Iran Facing Major Economic Calamities
Reports from inside Iran indicate a mounting economic crisis despite a windfall of billions pouring into Iran following the nuclear deal sealed with the P5+1 as the international community bent over backwards in mullahs’ favor. After waves of spurious promises ultimately failing to provide and allow people to reap benefits, the government of Iranian President Hassan Rouhani – with a faux pas catchphrase of “moderation” – is engulfed in major calamites, with fears simmering of growing dissent that can be construed as the roots of general uprisings in the making across the country.
Dismal Report Card for Rouhani
During the past few years Iran’s economy has experienced skyrocketing inflation rates, according to a parliament report, alongside an unemployment tsunami. Politicians are pressuring the banks to decrease profit rates (to numbers lower than inflation rates). Moreover, the banks have taken their own action to safeguard resources by investing in financial markets of real estate and production lines. Various governments in Iran, especially that of Rouhani, have through the years issued specific instructions to the country’s banks, aimed at decreasing their profits. As this trend continued, the banks gradually failed to live up to their duties as financial mediators and liquidity directors.
The Liquidity Plight
However, the main problem in this regard is the lack of liquidity. Liquidity is running rampant at 20% in Iran and plaguing the economy for years now. On the other hand, the true portion of Iran’s economy is suffering from liquidity shortage. Despite the fact that Iran’s economy is based on banks, it appears the issue of divert liquidity and its quality have raised startling concerns.
“The main reason behind liquidity shortage lies in unpaid bank loans, and the government – as the main party in debt to banks – must take action on this matter,” said Mohammad Mehdi Reiszadeh, an advisor in Iran’s Chamber of Commerce.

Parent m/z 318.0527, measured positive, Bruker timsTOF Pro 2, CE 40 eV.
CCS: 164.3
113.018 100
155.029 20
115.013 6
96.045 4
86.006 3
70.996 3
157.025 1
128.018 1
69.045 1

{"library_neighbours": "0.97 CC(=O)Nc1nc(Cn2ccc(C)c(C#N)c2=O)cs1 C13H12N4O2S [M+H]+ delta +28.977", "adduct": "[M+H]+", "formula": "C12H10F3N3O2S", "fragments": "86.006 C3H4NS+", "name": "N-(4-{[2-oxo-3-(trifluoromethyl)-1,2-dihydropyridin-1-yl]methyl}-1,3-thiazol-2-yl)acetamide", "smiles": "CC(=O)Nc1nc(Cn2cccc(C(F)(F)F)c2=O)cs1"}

Whenever governments face any type of shortages they focus their pressures on the banking system and the country’s central bank. The remaining unpaid bank loans belong to the senior elite in the regime, with a list of 30 individuals controlling a large portion of such unpaid bank loans. In fact, the main reason behind a shortage in liquidity is unpaid bank loans. If this money was actually recoverable, the banking system would have actually been able to provide investment for production units. There are no such trends or endeavors in Iran today.
Media outlets associated to the camp of former Iranian president Hashemi Rafsanjani and Rouhani are pointing fingers at the government of firebrand Mahmoud Ahmadinejad for squandering oil revenues – provided after years +$100 a barrel oil prices – in homes and the construction industry. When this industry faced major problems, it had its toll on Iran’s now parched economy as more than 200 to 300 industries linked to road and construction are facing major rollbacks, and the entire economy a recession. Thus, the real estate industry that provided profits for banks all went into complete recess and the bank’s resources became locked, raising efficacy over such practices.
Such counterproductive and plundering policies adopted by the mullahs’ regime in Iran have spiked anger amongst the people, surfacing especially amongst the youth. Mardom-Salari, a newspaper affiliated to the camp Rafsanjani-Rouhani camp, have conveyed a similar message over the breadth of escalating public unrest.
“… two issues that can enormously destroy the Rouhani’s government, and may even deliver a significant defeat in the 2017 presidential elections, is the continuing state of economic recession, and no improvements in the lower class’ daily living conditions… the economic recession, developing from 2014 onward to this day, has yet to provide room for any positive signs.”
In fact, indications show such economic circumstances continuing into 2016 and early 2017… another challenge for Rouhani’s government… will also be the lower class’ lack of participation in the political trend, especially in Tehran and other large cities… this alarm bell should be sounded for Rouhani’s government.
This is a country where a significant percentage of the economy is all but monopolized by the Revolutionary Guards, a military force parallel to the army; dismayed people are resorting “street-vendoring” to make ends meet; and families have become so poor they are literally renting their children for $5 a day, or even selling them for less than $700.
As long as the regime in Iran is established on the central tenets of domestic crackdown, plundering the people’s wealth, exporting terrorism and fundamentalism, the ruling mullahs in Tehran and their military/security brass will remain terrified of possible nationwide uprisings brewing under the ashes. Galvanizing dissent in Iran is a force to be reckoned with.